The door where patrons waited for their box mail was like that of a prison — thick and made of steel. It was painted dark green, like a dumpster.

The three of us waited there, held captive until the clerk got around to us, periodically peering from the door’s top portion, which swung open inwardly, as if she would serve us a last meal.

The mail rooms at our respective apartment complexes had been broken into, and now delivery was suspended. So we each had to travel off-site to retrieve our mail. And so there we were, on line for box mail at this filthy, institutional-looking post office branch.

The clerk, wearing a blue rubber glove, examined our IDs before handing over our various letters and bills and unsolicited garbage in the form of catalogs and circulars and what-have-you. This wad of paper we each received was our ticket to freedom, allowing each of us to leave and continue on with our day as we so pleased.

— First version of this anecdote is here.

An unpleasant trip to the post office

The three of us stood on line for box mail at a filthy, run-down post office branch this morning, and to our surprise, after 10 minutes or so of mutual silence, we discovered we had something in common: A security breach had occurred in the mail rooms at our respective apartment complexes, and delivery was suspended until further notice.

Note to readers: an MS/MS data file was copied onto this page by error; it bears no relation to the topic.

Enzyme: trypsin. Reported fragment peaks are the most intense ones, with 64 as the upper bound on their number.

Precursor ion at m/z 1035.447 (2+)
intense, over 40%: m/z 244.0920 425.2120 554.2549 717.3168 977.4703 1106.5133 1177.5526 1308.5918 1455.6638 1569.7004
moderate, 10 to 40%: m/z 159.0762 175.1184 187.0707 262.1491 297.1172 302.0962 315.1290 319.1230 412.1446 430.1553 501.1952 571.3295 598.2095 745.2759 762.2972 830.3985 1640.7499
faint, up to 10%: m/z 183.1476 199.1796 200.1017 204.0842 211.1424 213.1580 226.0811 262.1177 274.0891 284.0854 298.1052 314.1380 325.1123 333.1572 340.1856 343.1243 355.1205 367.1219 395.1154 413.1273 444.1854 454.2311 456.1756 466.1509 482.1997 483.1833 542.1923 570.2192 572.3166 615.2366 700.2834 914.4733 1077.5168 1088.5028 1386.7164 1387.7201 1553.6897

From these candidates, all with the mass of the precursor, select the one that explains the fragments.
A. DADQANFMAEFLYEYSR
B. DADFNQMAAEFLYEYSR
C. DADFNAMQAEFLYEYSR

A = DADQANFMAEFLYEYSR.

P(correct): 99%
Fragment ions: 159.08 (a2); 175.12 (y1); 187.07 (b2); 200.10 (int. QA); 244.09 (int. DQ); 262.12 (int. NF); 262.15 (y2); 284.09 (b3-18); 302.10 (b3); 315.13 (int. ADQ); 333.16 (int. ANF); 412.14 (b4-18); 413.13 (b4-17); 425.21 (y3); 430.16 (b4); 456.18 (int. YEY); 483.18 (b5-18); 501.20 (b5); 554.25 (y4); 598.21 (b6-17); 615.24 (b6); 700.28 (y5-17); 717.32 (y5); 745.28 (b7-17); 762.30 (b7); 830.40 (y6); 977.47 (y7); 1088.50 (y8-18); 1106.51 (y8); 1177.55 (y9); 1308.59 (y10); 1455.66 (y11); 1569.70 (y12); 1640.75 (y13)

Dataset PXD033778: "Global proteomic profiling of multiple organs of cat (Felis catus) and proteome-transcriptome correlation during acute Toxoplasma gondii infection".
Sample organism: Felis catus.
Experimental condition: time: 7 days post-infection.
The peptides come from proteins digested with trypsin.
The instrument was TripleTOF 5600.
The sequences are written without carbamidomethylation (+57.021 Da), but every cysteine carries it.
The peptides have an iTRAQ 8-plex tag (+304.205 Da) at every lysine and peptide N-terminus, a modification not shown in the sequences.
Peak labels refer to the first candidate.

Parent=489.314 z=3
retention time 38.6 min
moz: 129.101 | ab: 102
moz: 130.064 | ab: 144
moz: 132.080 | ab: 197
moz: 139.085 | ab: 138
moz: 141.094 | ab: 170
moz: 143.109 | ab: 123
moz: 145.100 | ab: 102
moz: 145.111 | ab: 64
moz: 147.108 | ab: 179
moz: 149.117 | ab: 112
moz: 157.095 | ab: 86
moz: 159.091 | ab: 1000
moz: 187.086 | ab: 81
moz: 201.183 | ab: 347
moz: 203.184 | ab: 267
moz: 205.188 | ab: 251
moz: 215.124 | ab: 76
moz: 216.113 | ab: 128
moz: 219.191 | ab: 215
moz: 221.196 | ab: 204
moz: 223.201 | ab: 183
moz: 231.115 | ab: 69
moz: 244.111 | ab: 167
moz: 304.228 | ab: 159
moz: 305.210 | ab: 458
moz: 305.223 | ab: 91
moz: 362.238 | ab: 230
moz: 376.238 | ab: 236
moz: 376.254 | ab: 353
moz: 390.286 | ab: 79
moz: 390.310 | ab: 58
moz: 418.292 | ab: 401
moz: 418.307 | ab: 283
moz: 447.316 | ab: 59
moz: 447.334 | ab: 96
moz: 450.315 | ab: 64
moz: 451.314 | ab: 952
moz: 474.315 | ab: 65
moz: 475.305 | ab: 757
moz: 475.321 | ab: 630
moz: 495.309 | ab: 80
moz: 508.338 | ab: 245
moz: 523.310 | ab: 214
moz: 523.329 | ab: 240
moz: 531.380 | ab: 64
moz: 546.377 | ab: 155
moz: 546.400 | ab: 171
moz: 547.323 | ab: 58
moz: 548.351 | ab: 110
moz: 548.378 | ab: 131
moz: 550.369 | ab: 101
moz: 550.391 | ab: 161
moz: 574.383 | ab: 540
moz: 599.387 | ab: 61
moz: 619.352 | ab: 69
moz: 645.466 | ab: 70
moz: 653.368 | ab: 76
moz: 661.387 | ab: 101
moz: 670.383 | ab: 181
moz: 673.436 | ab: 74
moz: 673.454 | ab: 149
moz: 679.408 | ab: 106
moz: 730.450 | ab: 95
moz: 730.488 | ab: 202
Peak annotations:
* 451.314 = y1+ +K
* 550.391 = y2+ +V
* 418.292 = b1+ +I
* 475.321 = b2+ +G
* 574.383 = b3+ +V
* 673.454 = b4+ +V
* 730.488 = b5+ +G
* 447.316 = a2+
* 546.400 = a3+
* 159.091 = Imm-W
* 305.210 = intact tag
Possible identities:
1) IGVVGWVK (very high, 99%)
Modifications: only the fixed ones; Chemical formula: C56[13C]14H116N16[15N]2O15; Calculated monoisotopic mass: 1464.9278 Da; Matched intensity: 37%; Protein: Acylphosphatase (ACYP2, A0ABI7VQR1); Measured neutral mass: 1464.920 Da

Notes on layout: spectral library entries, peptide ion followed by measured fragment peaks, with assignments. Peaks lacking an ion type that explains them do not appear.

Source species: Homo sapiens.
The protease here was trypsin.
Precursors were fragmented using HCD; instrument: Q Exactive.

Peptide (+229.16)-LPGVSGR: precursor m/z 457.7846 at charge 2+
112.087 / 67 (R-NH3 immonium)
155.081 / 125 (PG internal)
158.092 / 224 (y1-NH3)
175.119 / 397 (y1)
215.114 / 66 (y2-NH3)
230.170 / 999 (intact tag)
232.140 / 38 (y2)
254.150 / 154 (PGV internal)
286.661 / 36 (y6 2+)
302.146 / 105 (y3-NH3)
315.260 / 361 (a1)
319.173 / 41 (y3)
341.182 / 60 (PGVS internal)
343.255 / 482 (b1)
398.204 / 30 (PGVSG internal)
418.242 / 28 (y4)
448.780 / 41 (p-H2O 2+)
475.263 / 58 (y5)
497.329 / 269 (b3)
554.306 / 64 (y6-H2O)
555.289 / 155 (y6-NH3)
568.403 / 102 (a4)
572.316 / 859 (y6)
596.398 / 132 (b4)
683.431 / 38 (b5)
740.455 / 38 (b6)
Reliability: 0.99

Upon arrival I stood there seething because my breach had taken place more than a month prior. The clerk then asked what my address was and wanted to see my ID. The guy behind me then shared that he lived at my complex, which was about 3 miles west of the post office. And the old lady behind him said she lived a few blocks from us.

We bitched for some minutes about having to travel off-site to retrieve our mail. “At my complex, all we were told was that there was a security concern in the mail room that needed to be addressed,” I stated. We theorized on what our breaches may have entailed as none of us was privy to details of whatever incidents took place.

After I exited the post office, I sat in my car and posted a snarky comment on the community wall on the online portal for residents at my complex. That was at about 9:30 a.m. It is now 4:30 p.m. and the comment has not yet been approved.

I question the following

The recommendation of 8 hours of sleep

Doing stuff in the daytime and going to bed at night

The regimen of 3 square meals a day

Conventional interior design, such as coffee tables belonging in the living room

The binary in all its incarnations

Standard breakfast items, eg. bagels, bacon, cereal, pancakes — it’s all fat, grease and sugar

Getting married and having kids

The workweek


Looking before you leap

Avoiding conversation with strangers

The psychedelic dentist

I fancied that the large sign mounted on high along Jones Boulevard advertised for a cosmic dentist. A streetlight had obstructed the “et” in the word cosmetic.

The doc himself was pictured alongside the enormous text, laughing, seemingly at me, as if I had purple skin and multiple heads, maybe six eyes.

I sat at the red light and imagined that the doc provided magic mushrooms or peyote to his patients in lieu of laughing gas or procaine.